Charlotte Adams, a professor of dance at the University of Iowa since 1998, is reigniting her passion for performing via “Dancing on the Ceiling.”
Lying on the floor was more appealing to her when she went back in the studio in May, she said with a laugh. She’s preparing for an evening of solo performances by six women ages 48 to 66 from across the country, who have accumulated more than 200 years of critically acclaimed experience as dancers, teachers and choreographers.
“Dancing on the Ceiling” debuts Friday and Saturday at the UI’s intimate 200-seat Space Place Theatre before traveling to Milwaukee and other points in the planning, from New York and Illinois to North Carolina.
The project grew by word-of-mouth, springing from an idea that Simone Linhares Ferro, dance department chairwoman at the University of Wisconsin-Milwaukee, shared in 2014 with Sara Hook, dance professor at the University of Illinois in Urbana-Champaign.
“It’s an interesting concept,” Adams said, uniting women with “really rich careers” at home and abroad. Word quickly spread among colleagues, and Adams, 63, was thrilled to be invited along.
“We feel like voices of these women have a real place and an importance in the dance performance world these days that people often don’t get to see,” she said. “I think it’s important for audiences to see dancing bodies at all ages. Even dancing bodies that are not necessarily trained bodies can be great to see on stage.
“All the experience that comes into a performance that the older performer brings is just so valuable to see, and can be a really special event.”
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In addition to Ferro, Hook and Adams, the cast also includes UI dance professor Jennifer Kayle, former UI dance professor Beth Corning, founder of Corningworks dance company in Pittsburgh, and Debra Loewen, founder of Wild Space Dance Company in Milwaukee.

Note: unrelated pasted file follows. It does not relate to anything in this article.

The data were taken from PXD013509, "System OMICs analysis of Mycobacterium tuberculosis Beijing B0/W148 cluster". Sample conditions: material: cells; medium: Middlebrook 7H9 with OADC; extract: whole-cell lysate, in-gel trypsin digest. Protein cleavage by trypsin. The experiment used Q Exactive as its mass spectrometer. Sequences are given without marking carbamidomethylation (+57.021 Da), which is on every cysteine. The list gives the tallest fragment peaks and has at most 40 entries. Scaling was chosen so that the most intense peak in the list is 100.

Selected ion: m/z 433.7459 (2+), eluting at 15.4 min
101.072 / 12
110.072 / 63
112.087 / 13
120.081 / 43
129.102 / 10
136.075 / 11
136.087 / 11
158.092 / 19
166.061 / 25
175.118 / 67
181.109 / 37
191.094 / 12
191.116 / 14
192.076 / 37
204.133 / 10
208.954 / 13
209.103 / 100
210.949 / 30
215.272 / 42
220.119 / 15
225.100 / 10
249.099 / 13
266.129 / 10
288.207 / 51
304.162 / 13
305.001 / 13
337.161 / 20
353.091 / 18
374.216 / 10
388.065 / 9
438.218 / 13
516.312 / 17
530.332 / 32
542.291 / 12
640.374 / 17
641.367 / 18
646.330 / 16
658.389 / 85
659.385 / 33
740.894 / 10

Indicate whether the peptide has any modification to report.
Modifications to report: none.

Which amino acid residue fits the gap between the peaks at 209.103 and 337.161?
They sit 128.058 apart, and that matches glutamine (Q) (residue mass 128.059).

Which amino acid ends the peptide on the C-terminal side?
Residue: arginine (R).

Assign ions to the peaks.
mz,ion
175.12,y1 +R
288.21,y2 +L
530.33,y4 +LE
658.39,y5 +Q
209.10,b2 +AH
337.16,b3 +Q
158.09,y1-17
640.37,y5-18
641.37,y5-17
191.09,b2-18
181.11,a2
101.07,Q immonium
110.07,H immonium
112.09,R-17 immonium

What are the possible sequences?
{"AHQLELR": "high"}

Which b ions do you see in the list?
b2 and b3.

The show’s title came from of notion of breaking through the glass ceiling — not the Lionel Richie song that topped the record charts in 1986. And while the performers all lean toward modern dance, audiences will see a wide variety of movement styles, some with theatricality and humor.
They all like a physical challenge, Adams said.
“All these women have had that sense of youthfulness about them,” she said. “Dancing seems to do good things for people in general, and accepting the challenge of returning to the performance has also been a great thing as well. Some of them have kept performing all these years, but some of us have not.”
Adams found the prospect “terrifying” at first, but now is excited to be digging into to her performing roots.
“Returning to that has helped me see myself in a new light as a choreographer and also a mover, in ways that when I was young I don’t think I appreciated,” she said. “You can keep learning, and for people (who) embody their art form, there are new experiences that continue to bring a fresh outlook in performance and choreography.”
Adams is recreating “Imagining Ketchikan,” her signature 8-minute work from 2000 in which she dances with a cast-iron bathtub, symbolizing the push and pull of wanting to stay or leave the comforts of home. She’s been rehearsing it daily — and popping more ibuprofen.
“It feels like it’s in a good place, and my body feels like it’s in a pretty good place,” she said. “Maybe not my knees.”
IF YOU GO
What: “Dancing on the Ceiling” — performances by women of a certain age
When: 8 p.m. Friday and Saturday, followed by cast talkback
Where: Space Place Theater, North Hall, University of Iowa, 20 W. Davenport St., Iowa City
Admission: Free, no tickets required
Warning: Brief nudity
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